Five people died, and 17 more got sick. Buildings were evacuated, and more than $1 billion was spent decontaminating every building that the biohazardous mail might have touched. Everyone from the Bush administration to your grandma thought the whole thing had to go back to bin Laden.
But no direct evidence appeared to tie it to al-Qaida. Months passed. Then years. We never got details about which terrorist cell orchestrated the attack, or how they got hold of a deadly bioweapon. Eventually, everybody kind of stopped talking about it. That's right -- we got bored with a story about terrorists sending weaponized diseases in the mail. Hey, we all got tired of Charlie Sheen, too.
Sheen prefers the more personal approach to spreading disease.
The Story You Didn't Know:
First, if you followed the story in the years since, you know that eventually investigators started to think that maybe it wasn't al-Qaida at all. They finally narrowed in on a suspect: American bioweapons expert Dr. Steven Hatfill. But Hatfill didn't do it -- in fact, he eventually got over $5 million from the U.S. government for their accusations.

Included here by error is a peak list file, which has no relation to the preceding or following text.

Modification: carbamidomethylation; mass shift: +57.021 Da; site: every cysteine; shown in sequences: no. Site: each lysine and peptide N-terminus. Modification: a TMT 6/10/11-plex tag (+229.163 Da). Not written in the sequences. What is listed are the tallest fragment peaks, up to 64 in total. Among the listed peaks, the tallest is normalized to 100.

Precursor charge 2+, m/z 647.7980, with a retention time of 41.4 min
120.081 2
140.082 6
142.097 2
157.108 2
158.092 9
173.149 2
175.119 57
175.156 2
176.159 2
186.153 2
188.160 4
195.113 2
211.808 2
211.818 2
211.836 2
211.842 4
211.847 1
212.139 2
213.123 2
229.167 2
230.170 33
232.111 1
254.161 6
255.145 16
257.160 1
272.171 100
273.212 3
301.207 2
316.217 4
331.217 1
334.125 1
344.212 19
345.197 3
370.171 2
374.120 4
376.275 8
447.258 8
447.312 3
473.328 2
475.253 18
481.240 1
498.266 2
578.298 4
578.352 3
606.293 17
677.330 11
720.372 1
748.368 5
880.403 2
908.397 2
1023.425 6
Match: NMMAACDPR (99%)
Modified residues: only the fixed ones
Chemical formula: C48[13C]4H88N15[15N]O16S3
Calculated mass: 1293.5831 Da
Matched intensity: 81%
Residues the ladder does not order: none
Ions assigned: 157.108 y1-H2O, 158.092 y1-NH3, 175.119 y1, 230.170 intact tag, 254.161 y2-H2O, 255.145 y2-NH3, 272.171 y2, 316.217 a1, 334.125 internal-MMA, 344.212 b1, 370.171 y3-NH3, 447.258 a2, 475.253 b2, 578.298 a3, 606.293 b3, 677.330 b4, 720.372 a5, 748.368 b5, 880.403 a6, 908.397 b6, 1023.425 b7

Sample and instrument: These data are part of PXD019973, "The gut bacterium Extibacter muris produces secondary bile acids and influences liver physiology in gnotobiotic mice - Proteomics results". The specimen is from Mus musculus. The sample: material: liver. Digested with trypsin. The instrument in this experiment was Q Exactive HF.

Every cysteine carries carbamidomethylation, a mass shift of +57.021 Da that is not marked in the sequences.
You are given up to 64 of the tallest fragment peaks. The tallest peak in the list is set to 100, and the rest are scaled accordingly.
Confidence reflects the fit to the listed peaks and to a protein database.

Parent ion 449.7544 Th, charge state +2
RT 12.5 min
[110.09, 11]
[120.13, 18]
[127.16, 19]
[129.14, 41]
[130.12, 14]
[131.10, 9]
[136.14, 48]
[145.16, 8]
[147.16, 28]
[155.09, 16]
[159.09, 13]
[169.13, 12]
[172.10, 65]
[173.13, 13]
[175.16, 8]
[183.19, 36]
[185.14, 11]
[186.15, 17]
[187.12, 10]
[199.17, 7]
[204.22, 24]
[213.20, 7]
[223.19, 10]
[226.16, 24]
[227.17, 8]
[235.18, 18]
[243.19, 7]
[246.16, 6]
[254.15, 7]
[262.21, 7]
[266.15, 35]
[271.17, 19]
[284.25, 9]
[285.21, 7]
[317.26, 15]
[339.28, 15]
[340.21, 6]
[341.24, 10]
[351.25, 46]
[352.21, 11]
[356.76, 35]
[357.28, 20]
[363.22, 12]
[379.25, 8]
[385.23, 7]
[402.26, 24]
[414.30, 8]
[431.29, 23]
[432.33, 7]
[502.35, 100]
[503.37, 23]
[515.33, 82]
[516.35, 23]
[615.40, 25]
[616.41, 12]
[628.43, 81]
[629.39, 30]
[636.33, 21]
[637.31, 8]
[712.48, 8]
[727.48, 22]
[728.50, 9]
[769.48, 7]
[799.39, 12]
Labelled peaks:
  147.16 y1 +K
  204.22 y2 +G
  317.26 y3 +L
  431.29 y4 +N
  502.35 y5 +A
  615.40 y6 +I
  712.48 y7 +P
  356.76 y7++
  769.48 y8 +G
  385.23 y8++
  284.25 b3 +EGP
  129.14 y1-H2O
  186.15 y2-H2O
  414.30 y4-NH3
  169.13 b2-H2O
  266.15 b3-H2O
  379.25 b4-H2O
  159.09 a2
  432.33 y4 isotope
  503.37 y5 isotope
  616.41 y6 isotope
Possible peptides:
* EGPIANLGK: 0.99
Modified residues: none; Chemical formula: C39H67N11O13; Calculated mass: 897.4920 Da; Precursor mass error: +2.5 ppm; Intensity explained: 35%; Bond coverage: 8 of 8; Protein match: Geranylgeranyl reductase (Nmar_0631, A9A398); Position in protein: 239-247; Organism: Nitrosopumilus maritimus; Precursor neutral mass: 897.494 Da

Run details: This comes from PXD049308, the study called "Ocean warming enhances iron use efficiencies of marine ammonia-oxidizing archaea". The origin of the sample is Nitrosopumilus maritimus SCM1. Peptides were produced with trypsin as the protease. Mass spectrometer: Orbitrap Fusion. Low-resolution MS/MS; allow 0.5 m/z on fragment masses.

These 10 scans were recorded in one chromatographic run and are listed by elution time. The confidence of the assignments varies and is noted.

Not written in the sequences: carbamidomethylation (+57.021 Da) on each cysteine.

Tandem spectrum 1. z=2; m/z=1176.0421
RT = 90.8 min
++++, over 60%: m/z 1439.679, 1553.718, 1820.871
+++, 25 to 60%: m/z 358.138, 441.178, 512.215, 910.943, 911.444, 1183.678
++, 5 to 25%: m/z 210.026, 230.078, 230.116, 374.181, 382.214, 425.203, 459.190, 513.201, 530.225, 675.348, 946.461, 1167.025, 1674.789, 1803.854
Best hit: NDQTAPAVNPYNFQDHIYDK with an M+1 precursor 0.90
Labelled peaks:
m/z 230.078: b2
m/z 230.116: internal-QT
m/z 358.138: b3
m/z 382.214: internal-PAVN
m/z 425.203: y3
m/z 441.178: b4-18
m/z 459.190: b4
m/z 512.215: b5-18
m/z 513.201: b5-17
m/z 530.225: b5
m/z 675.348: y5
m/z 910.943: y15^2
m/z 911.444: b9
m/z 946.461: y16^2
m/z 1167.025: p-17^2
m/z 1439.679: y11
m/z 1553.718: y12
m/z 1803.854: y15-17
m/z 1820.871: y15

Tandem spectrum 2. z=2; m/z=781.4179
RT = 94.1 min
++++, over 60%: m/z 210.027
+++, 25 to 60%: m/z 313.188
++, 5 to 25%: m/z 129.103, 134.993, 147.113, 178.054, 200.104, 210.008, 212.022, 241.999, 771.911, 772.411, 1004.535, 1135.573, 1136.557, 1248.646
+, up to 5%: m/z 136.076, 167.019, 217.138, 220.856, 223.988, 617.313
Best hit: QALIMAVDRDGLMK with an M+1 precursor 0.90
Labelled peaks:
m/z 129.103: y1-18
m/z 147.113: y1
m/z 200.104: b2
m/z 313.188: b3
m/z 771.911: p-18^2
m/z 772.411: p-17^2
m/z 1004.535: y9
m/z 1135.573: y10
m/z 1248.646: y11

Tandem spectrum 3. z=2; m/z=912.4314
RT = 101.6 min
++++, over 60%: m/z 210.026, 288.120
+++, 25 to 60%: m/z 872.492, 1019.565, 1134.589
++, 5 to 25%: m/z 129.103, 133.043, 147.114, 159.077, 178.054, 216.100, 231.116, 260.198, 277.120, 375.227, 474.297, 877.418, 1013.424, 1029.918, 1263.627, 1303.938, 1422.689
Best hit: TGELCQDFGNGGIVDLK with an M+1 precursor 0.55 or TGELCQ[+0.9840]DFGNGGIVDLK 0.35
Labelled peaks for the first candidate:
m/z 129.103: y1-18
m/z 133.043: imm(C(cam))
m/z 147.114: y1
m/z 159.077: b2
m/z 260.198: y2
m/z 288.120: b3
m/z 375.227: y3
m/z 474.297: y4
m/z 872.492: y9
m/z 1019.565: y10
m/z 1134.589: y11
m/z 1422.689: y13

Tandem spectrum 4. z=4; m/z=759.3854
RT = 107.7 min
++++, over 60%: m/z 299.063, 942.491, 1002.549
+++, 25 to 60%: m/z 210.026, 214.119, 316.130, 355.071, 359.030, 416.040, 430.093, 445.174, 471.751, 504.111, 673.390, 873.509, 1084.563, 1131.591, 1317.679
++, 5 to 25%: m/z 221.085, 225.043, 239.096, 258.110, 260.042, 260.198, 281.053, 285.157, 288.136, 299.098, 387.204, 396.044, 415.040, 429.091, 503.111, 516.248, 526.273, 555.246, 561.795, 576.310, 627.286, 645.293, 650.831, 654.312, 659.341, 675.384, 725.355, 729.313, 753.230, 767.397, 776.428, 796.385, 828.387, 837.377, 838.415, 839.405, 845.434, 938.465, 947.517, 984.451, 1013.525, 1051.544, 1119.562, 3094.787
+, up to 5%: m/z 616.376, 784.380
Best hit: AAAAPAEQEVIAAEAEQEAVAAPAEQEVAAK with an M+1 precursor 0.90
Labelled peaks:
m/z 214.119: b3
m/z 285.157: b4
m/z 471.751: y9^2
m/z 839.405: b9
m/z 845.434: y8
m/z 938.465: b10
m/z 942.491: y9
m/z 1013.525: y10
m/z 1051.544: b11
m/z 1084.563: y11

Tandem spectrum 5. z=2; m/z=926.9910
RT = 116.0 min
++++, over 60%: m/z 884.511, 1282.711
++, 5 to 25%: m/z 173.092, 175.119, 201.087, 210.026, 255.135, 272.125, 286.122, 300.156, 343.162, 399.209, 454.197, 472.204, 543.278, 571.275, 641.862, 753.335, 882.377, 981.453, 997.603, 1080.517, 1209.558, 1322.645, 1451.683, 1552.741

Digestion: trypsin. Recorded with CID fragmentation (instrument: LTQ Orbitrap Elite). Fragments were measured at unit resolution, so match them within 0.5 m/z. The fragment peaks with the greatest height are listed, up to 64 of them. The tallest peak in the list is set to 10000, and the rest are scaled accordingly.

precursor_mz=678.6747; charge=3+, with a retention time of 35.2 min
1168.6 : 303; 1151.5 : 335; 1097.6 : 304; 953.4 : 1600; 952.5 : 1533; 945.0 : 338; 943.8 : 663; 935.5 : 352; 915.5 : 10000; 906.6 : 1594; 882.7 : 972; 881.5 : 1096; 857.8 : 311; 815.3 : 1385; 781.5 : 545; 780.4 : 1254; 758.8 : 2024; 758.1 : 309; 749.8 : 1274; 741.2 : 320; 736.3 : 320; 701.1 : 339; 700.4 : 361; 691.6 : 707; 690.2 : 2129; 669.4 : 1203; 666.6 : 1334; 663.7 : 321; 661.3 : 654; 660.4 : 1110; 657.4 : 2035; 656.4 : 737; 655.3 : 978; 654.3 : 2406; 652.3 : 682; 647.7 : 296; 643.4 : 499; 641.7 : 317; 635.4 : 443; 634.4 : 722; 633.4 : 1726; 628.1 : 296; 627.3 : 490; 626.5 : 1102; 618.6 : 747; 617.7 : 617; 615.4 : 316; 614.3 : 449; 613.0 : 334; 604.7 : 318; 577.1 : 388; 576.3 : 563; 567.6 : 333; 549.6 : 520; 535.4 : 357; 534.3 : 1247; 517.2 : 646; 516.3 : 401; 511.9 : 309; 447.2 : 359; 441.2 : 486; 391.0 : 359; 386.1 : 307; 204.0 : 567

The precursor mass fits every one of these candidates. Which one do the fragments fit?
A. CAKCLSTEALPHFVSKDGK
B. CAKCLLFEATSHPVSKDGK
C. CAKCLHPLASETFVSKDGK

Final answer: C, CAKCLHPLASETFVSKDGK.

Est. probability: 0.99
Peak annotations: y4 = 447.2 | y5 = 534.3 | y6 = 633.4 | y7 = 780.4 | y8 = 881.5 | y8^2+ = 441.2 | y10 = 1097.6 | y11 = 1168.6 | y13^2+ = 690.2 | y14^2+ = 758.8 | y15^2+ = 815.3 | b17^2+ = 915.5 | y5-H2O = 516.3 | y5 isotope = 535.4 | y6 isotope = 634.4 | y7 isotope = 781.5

Suspect No. 2 was a Dr. Bruce Ivins, and we say "was" because he committed suicide in 2008. And the reason he took his life, besides his long history of mental illness and depression, was that the FBI was on the brink of naming him as their chief suspect in the attacks. The FBI traced the anthrax spores to a laboratory where he worked, and not all that many people had access to them. So, what, was he a secret jihadist? Was he paid by al-Qaida? Or was he a right-wing anti-government type, like Timothy McVeigh?
Nope, he was 10 years old. We got this, everyone!